Kaindu praises Norman Mapeza

HARARE - How Mine coach Kelvin Kaindu has poured lavish praises on Norman Mapeza after the FC Platinum coach led the Zvishavane-based side to their maiden Castle Lager Premiership title at the weekend.

After years of near misses, FC Platinum finally sealed their first championship with a 2-0 victory over Chapungu at Ascot Stadium in the last match of the season that left Dynamos to settle for second position as they finished the season two points behind the champions.

FC Platinum’s triumph meant they became the first team outside Harare and Bulawayo to win the title since independence. Since 1980, only teams from the capital and Bulawayo have been crowned Zimbabwe champions.

During that period, Dynamos have won the title on 16 occasions followed by Highlanders on seven while CAPS United have won it four times.

The other teams to have won the title since 1980 are Black Rhinos (twice), Black Aces, Zimbabwe Saints, Amazulu, Motor Action, Monomotapa, Gunners and Chicken Inn.

The only team in the history of local football to have stopped the hegemony of Harare and Bulawayo is St Paul’s Musami Mission, who defied odds way back in 1966 when they won the then Rhodesia National Football title under Father Anthony Edward Davies.

And Kaindu, who led his team to a top eight finish despite the chronicled financial challenges, applauded Mapeza for a job well done.

“They deserved to be champions; probably they have been the most consistent team in the league since I came. I think they have been in the top four for quite some time and it was high time that they lift the title,” Kaindu said.

“I am happy. Congratulations to my brother Norman Mapeza for winning it. And also credit should go to Dynamos. They have put up a fight I think this season they didn’t have a team everybody thought would contest for the championship.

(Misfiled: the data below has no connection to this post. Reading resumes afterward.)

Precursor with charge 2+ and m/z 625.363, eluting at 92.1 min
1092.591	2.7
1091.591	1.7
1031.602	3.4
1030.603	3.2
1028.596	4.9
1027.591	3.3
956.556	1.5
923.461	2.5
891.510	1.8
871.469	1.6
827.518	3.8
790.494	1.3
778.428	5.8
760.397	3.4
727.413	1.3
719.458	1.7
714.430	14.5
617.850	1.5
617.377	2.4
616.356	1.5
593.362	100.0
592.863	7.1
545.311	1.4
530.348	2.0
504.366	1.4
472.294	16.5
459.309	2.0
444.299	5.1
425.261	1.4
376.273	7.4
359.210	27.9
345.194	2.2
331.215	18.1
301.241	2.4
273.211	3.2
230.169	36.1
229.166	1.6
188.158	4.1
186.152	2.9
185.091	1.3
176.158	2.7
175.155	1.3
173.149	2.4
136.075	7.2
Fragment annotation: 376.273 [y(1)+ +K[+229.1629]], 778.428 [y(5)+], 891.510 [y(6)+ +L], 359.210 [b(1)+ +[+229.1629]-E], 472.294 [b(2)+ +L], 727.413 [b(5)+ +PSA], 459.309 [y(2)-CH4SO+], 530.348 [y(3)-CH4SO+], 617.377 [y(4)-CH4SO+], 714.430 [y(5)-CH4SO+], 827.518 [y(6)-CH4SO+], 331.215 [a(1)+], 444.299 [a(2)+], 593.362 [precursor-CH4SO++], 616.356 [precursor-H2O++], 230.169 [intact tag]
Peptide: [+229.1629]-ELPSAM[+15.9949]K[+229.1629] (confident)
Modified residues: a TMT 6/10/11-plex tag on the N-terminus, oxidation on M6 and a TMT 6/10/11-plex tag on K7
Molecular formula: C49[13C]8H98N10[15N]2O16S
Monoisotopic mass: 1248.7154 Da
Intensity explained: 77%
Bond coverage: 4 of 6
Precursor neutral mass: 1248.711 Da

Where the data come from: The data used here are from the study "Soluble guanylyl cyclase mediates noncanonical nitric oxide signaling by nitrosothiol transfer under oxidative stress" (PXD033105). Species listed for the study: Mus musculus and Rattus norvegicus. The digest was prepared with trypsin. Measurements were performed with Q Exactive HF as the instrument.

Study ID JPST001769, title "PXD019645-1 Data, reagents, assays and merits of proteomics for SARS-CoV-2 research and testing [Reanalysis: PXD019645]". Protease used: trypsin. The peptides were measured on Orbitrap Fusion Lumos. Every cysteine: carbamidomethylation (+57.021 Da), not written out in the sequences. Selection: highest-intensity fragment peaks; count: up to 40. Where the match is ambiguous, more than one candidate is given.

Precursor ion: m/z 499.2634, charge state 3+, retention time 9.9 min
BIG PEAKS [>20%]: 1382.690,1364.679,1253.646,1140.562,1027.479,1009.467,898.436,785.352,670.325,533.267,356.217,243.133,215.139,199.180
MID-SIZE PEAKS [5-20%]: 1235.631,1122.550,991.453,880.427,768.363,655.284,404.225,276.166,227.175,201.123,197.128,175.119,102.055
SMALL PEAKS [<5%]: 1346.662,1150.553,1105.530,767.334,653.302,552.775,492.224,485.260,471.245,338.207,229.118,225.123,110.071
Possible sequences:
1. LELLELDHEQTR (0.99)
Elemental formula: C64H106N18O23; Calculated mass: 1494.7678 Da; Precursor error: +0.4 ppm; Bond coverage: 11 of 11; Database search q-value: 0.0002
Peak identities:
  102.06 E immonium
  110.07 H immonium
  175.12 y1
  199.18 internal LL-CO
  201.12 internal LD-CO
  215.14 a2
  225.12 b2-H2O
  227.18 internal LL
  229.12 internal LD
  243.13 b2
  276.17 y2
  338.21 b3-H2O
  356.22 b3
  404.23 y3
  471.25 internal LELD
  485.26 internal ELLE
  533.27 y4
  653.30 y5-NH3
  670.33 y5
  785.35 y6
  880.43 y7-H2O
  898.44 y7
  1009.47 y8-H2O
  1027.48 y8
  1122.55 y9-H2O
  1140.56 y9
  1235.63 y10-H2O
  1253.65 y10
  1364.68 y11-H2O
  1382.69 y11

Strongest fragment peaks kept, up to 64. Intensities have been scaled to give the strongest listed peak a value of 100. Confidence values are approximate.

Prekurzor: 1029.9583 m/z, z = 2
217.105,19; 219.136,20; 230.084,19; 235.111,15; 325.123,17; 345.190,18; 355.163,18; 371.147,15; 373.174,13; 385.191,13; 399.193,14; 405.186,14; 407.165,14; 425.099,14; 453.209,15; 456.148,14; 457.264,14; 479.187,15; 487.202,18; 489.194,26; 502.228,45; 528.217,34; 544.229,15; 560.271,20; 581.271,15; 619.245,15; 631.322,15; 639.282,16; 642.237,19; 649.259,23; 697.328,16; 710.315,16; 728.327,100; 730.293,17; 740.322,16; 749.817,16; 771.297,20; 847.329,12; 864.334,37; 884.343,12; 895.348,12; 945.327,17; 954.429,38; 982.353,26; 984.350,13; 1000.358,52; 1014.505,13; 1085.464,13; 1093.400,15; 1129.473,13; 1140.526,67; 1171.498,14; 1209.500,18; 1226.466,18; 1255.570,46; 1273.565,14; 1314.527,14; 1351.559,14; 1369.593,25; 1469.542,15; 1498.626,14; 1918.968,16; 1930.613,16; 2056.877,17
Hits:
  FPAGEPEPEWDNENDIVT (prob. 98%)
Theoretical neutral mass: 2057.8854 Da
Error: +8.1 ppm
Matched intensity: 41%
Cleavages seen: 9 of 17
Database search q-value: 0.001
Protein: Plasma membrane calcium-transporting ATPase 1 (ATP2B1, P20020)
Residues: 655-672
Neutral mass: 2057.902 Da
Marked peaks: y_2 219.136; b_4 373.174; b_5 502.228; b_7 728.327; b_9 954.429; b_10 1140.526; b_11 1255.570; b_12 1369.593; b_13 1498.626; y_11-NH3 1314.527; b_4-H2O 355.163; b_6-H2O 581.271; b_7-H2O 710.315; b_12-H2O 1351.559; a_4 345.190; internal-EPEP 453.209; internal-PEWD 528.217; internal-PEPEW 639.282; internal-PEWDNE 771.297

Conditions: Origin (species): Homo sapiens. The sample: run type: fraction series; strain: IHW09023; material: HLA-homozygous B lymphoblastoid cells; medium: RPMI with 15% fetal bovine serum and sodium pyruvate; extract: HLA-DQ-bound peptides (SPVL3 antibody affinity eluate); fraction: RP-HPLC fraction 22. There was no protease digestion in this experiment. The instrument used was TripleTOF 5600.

Norman Mapeza - FC Platinum coach

“But my brother there Lloyd Mutasa has done a very good job and I hope they stabilise and push again next season. I am happy for both teams but congratulations Mapeza for winning it.”

Kaindu also took time to reflect on his season at How Mine which he described as “painful and the most difficult in his coaching career”.

“It was probably one of my most difficult seasons and if there is one thing that I have always said during the course of the season is that I appreciate the effort these players have given,” he said.

“I never thought we would go this far. I don’t even have words to just appreciate these guys for putting so much effort under very difficult circumstances. Even when playing today, you don’t know who you are going to field. It has been difficult, it has not been easy.

“I think we had started our season well but we had our own house problems which I think cost us so much. It was a painful season.

On his future Kaindu said: “I think my employers will issue a statement on whether I stay or not. I think our problems started just during the off season and that’s why I said for us to get this far was unbelievable.”

However, sources close to the coach suggest he could be on his way back to his native country Zambia.